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VICTOR JOECKS: Education lessons from Little League

If Clark County School District officials want to improve education, they should watch some youth baseball.

I recently finished coaching my sons and their various baseball teams. It was a lot of fun, especially because global warming took a vacation this season. It also left me more convinced than ever that many things school district officials do are counterproductive.

The progress kids make in just a couple of months is remarkable. I wish I could attribute it to my baseball genius, but that wouldn’t be accurate. They improved because they practiced. That included boring drills covering skills such as throwing and fielding.

There’s simply no substitute for practice. Kids fielding grounders need to get their bodies in front of the ball and put their gloves in the dirt. Then, they need to come up into a throwing position and make an accurate throw. And they should get to the point where they do that smoothly, without stopping to think about the steps. That happens only through repetition.

It’s like homework and rote memorization. These are essential building blocks in achieving higher-level skills. Yet, the district’s grading policy minimizes the value of homework, depriving teachers of valuable leverage. Modern education theorists have de-emphasized memorization, a major mistake, especially in math.

In T-ball, the last batter in the lineup runs all the bases. One game, I reminded the runner on second base to run home on the next hit. The batter swung — whack! — and the runner did just what I told him. Bypassing third, he charged toward the pitching mound, running directly to home plate.

Hey, at least he listened to his coach. A little too literally in this case.

To score a run, you can’t skip bases. But to be promoted from grade to grade in school, you don’t need to master fundamental concepts. The most important is to learn to read by grade 3. Sadly, fewer than 40 percent of district third graders are proficient in reading. But district officials will shuffle them forward, increasing the likelihood that they’ll drop out of high school.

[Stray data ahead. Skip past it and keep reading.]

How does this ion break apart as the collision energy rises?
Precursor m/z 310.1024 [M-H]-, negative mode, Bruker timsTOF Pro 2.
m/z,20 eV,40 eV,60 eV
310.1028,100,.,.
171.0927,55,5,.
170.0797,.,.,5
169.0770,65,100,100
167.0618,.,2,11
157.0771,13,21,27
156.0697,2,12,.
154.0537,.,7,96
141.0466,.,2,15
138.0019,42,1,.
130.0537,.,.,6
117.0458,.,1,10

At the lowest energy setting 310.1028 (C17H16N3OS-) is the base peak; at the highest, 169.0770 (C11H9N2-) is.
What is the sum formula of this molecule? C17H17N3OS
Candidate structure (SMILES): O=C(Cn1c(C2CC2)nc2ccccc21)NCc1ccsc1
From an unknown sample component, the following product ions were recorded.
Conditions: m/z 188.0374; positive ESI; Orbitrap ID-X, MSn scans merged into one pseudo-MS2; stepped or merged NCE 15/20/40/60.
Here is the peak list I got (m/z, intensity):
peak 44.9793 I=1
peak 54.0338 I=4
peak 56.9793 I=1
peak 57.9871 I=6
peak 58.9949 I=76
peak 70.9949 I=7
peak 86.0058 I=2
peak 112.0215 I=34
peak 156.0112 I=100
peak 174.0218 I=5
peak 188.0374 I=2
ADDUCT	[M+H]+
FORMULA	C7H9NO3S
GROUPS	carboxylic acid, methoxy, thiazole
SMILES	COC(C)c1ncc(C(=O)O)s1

Parents can make or break the season. I was blessed to have many willing to jump in and help coach and run drills. The same is true in education. Engaged parents make everything better. Their kids come to school more prepared to learn and have better outcomes. In a class with engaged parents, a teacher can’t fail. In a class without engaged parents, it’s very difficult to succeed.

Many teachers have written to me over the years expressing this. They’re right. But some imply this means that teachers shouldn’t be responsible for student outcomes. That’s a mistake, because it makes teachers out to be no more than highly paid babysitters.

There are a couple of better takeaways here. First, society should promote the fact that children with married parents do better. You can do that while acknowledging the sacrifices of single moms. Second, we should encourage parents to get more engaged by allowing them to choose the school that’s best for their child through school choice.

If district officials made these changes, they’d see many children go from academic strikeouts to home runs.

Victor Joecks’ column appears in the Opinion section each Sunday, Wednesday and Friday. Contact him at vjoecks@reviewjournal.com or 702-383-4698. Follow @victorjoecks on X.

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